In 1999, Sweden launched a pilot "Return to Somalia" program to encourage Somalis with temporary protection to repatriate. When fully operational, the pilot program will allow the authorities to award 50 to 60 Somalis repatriation grants for the equivalent of $4,800 per family or $1,200 per adult to assist in the reconstruction of their communities. The project is a joint effort of the International Organization for Migration, the UN Development Program, and the Swedish government.
Assistance and Integration
Since 1994, asylum seekers have had the right to live with relatives or friends while awaiting asylum decisions. Roughly half of all asylum seekers reside in government-funded housing while their applications are processed. The government grants monthly allowances to applicants without other means of support. Asylum seekers whose asylum applications are expected to take longer than four months to process may receive work permits.
The Swedish Board of Integration in operation since June 1998 sponsors programs to help immigrants and refugees integrate into Sweden, including language training, job placement, and housing assistance.
Sweden passed legislation in 1998 making it easier for refugees and certain other foreign nationals to gain Swedish citizenship. The law, which came into force on January 1, 1999, waives a requirement of written proof of identity for refugees and other foreign nationals who have resided legally in Sweden for at least eight years.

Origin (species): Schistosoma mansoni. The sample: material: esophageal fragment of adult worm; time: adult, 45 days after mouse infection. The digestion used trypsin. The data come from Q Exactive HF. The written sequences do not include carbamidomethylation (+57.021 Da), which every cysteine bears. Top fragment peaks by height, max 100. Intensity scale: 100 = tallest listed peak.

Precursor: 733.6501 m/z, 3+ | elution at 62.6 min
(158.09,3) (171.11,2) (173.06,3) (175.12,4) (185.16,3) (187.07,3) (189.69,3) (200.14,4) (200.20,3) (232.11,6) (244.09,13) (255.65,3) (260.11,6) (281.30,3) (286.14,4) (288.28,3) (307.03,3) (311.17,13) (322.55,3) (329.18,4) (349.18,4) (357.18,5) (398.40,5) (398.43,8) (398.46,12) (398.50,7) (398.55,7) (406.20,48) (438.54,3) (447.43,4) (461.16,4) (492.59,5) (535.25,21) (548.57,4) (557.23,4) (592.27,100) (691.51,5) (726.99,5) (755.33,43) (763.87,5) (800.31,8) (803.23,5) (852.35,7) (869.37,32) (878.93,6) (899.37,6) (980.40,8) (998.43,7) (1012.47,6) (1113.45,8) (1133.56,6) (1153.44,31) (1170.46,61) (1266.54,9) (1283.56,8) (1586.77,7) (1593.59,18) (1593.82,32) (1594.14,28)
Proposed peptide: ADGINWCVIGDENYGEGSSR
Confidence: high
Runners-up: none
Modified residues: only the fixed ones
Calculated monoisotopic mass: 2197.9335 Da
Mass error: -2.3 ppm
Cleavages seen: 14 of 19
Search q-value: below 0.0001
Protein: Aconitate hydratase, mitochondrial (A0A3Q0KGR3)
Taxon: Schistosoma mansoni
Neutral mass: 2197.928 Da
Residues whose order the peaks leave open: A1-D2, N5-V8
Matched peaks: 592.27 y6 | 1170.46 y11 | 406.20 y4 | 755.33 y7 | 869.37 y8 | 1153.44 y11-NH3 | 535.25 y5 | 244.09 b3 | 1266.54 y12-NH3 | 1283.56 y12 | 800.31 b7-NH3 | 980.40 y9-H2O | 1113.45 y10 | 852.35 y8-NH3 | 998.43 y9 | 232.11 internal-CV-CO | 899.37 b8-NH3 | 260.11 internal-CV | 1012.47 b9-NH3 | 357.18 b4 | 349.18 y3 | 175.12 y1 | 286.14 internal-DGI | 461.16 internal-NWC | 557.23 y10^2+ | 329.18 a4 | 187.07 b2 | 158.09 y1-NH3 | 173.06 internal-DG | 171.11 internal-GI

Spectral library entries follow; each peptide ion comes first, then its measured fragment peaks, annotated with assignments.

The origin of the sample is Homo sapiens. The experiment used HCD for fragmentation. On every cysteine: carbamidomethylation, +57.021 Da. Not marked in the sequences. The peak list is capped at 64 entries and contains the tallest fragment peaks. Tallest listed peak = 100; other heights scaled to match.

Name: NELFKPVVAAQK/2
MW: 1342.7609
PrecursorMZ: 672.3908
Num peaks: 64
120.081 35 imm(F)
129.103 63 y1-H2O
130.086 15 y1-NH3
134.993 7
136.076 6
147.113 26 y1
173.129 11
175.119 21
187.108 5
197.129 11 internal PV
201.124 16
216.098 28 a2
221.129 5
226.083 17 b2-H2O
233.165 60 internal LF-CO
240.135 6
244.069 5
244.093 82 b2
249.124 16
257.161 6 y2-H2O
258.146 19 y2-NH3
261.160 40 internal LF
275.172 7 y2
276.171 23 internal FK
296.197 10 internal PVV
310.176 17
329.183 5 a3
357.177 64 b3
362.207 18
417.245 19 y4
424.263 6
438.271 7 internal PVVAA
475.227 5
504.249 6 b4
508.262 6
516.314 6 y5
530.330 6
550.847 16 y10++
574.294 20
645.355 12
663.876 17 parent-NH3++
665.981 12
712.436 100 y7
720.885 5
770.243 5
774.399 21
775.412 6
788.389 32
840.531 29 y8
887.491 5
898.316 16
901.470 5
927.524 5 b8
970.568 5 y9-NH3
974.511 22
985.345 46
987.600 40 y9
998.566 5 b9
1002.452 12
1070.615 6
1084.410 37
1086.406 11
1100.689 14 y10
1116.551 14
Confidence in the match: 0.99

Sweden places asylum seekers arriving from "safe third countries" or "safe countries of origin" in accelerated procedures. Sweden considers Bulgaria, Romania, the Czech Republic, and Slovakia as safe third countries. In 1999, Sweden removed Jordan, which is not a signatory to the UN Refugee Convention, from its list after the UN High Commissioner for Refugees (UNHCR) and nongovernmental organizations (NGOs) repeatedly protested its designation as a safe third country.
Sweden deems asylum applicants from countries that historically have had low approval rates as "manifestly unfounded." Such cases are also placed into an accelerated procedure. Applicants rejected on safe third country and manifestly unfounded grounds may appeal their denials. To bring its policy in line with European Union (EU) resolutions, Sweden began suspending expulsion orders for applicants awaiting appeals of manifestly unfounded claims in 1999.